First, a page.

9. Can a contractual partner refuse to pay due payments invoking the situation in China?
No, there is generally no such right. This also applies if the contractual partner no longer receives any payments due to the downtime of its customers in China. Depending on which law is applicable or what the contractual regulation looks like in individual cases, the supplier may not be liable for the damage caused by delay (i.e. the actual damage caused by delay). It can therefore be that he can delay the payment "unpunished". According to German law, a debtor cannot invoke impossibility with respect to money debts. If a debtor cannot meet his payment obligation due to financial insolvency, he is responsible for the non-performance at the same time regardless of fault.
10. Which practical procedure is recommended in the event of (actual or legal) uncertainty?
Generally speaking: one should take a constructive approach. The disorder often affects both sides, so a common solution must be found anyway. This is also the situation in which one would like to be remembered as a flexible and considerate partner. The following steps are usually useful:
(1) basic legal review and risk assessment (internally): contractual scope of obligations, possible assurances and penalties, status of suppliers, logistics chain, production and storage capacity, personnel situation, effects on delivery ability and dates, etc.;
(2) Discussion with the contract partner for the amicable adjustment of the contract conditions, e.g. delivery times, alternative solutions, handling of down payments, etc.;
(3) Notification to the contracting party and ensuring appropriate evidence, e.g. a certificate from the China Council for the Promotion of International Trade (CCPIT). If the contract partner is reasonable, a balance of interests should be possible. Caution is advised if there are indications that the customer wants to take advantage of the situation.
11. Is there a legal risk by sending a “hasty notice” about the existence of force majeure to customers?
There is usually no risk in the mere notification. By reporting force majeure, the debtor can however indicate that he (supposedly) cannot deliver or perform and accordingly does not want to do so. The contractual partner could then be prompted to take an (from his perspective) unjustified refusal to perform as a reason, to enforce debtor default, claim damages, withdraw from the contract, etc. As already mentioned, it is advisable to communicate openly with the contracting parties concerned in order to achieve mutually acceptable solutions.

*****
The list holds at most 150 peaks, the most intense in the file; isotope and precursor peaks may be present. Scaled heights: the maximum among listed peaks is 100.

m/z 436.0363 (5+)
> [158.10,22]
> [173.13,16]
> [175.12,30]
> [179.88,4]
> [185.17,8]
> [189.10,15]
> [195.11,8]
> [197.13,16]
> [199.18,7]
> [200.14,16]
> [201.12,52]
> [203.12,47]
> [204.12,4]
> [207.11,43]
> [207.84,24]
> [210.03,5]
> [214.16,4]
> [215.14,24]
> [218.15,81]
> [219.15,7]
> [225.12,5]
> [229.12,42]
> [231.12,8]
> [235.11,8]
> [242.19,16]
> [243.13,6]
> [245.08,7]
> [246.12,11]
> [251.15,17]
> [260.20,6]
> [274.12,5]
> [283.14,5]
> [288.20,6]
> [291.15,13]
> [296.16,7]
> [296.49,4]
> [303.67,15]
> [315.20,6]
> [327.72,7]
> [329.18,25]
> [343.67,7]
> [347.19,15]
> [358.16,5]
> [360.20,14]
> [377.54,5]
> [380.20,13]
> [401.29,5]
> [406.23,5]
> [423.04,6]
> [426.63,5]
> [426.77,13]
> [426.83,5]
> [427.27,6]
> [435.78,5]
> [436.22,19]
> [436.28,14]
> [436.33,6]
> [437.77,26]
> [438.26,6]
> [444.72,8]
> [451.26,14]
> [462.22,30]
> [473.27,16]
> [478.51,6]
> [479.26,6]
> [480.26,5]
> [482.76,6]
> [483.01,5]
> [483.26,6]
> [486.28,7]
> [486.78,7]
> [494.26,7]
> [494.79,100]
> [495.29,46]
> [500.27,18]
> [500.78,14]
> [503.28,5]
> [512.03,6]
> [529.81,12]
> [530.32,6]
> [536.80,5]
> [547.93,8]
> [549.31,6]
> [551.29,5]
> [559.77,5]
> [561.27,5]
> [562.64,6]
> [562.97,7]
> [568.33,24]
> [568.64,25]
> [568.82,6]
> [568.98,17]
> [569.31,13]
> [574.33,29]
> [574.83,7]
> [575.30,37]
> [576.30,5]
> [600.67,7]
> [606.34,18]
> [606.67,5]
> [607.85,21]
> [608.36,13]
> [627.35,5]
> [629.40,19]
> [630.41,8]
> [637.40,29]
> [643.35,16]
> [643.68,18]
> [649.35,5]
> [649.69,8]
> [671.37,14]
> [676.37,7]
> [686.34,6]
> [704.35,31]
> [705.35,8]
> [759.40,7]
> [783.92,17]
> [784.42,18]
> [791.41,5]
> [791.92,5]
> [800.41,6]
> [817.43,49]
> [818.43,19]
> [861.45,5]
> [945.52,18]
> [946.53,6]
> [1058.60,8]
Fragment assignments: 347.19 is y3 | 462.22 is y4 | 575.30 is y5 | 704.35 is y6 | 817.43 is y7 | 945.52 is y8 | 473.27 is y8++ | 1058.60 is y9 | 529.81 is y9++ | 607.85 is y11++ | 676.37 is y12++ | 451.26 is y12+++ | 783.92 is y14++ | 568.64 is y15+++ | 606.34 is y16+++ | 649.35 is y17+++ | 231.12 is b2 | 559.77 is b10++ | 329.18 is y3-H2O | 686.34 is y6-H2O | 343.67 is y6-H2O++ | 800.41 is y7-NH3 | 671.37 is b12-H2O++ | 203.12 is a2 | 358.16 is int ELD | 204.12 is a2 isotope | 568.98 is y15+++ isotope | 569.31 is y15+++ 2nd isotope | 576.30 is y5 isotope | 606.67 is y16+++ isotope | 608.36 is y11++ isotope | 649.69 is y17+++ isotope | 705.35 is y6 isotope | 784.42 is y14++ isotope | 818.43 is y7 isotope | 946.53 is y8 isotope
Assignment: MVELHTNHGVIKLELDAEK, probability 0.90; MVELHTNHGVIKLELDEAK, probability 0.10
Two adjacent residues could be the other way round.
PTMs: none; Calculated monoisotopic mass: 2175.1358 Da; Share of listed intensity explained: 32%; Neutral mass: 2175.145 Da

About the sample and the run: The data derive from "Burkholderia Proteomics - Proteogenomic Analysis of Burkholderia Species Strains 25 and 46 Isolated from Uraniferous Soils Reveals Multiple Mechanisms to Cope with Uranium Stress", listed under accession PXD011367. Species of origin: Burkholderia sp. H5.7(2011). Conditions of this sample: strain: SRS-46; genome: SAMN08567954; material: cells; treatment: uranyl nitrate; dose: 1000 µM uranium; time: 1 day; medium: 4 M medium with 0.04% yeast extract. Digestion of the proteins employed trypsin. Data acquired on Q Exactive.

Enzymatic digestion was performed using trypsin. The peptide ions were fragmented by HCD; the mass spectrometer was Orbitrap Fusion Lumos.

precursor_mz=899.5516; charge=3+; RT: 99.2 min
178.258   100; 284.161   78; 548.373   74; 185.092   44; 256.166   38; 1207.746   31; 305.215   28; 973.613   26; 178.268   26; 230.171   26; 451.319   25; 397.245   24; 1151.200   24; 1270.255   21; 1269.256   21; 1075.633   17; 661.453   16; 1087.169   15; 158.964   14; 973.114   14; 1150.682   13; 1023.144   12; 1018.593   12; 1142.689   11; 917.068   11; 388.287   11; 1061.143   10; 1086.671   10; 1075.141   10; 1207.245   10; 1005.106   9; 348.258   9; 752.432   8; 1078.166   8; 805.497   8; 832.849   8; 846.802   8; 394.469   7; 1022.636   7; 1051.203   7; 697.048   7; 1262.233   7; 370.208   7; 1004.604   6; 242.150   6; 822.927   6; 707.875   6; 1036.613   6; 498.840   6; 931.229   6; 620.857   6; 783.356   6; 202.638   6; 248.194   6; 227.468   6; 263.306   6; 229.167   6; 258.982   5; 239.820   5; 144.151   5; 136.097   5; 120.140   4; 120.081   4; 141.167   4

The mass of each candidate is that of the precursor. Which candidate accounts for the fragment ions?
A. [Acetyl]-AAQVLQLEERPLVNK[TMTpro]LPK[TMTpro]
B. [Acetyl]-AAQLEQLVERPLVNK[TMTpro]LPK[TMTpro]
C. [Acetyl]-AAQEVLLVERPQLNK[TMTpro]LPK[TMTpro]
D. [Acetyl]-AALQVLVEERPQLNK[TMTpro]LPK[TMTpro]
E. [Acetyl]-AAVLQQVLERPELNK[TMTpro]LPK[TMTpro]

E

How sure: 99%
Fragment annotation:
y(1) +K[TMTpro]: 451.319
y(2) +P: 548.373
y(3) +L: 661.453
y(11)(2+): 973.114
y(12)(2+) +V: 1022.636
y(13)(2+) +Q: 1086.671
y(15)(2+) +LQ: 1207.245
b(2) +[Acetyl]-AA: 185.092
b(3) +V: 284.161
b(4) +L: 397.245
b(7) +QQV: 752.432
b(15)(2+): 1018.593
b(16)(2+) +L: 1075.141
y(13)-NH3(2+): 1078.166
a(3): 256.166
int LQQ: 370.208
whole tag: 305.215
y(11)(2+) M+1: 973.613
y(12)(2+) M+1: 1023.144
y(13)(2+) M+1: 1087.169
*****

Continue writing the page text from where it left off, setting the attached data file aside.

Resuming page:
12. What is advisable when concluding new contracts?
If one concludes a contract today with knowledge of the problems caused by the corona virus, one takes the risk of having to fulfill the contract. An appeal to force majeure will then generally no longer be possible unless this has been expressly stipulated in the contract. Companies should carefully consider whether they can actually deliver on their promises against the backdrop of the epidemic. Clauses should possibly be agreed that enable the parties to react flexibly to the changing and still uncertain circumstances, for example by specifying specific assumptions under which a service is deemed feasible by the agreed time and specific mechanisms that apply if the assumptions change. From the supplier's perspective, one could also think of expressly including a maximum limit for damages.
13. Does the Chinese government grant financial support for companies to cover their running costs despite factory closures and production stoppages?
There are tax breaks for a very small group of companies. However, no substantial help is in sight for the vast majority of companies. However, this can change if the extent of the losses becomes more visible and there are mass layoffs.
We expect more or less openly declared stimulus measures in the coming weeks and months to keep the economy on a growth path. Beijing is currently leaving this task up to local authorities, which are already suffering from high levels of debt.
The government is using various means to prevent companies from being made redundant. On February 18, the central government in Beijing decided to reduce the incidental wage costs with immediate effect. Employer social security contributions are to be significantly reduced by June 2020 inclusive, for companies within the province of Hubei and all small businesses outside Hubei, at least 100% of the pension and unemployment insurance (around 21% of the gross wages), for medium and large companies outside Hubei 50%. However, the conditions in detail have not yet been announced and must be determined by the provincial governments.
In view of the extremely tense situation, in particular for smaller companies, China’s central bank has made additional funds of around € 7.5 million available to the banks. The participating banks are to offer support loans at a reduced interest rate of 3.15. However, the application conditions are very restrictive, so that this measure can at best be understood as a signal. After all, banks are instructed in an informal way not to make loans due or to defer them.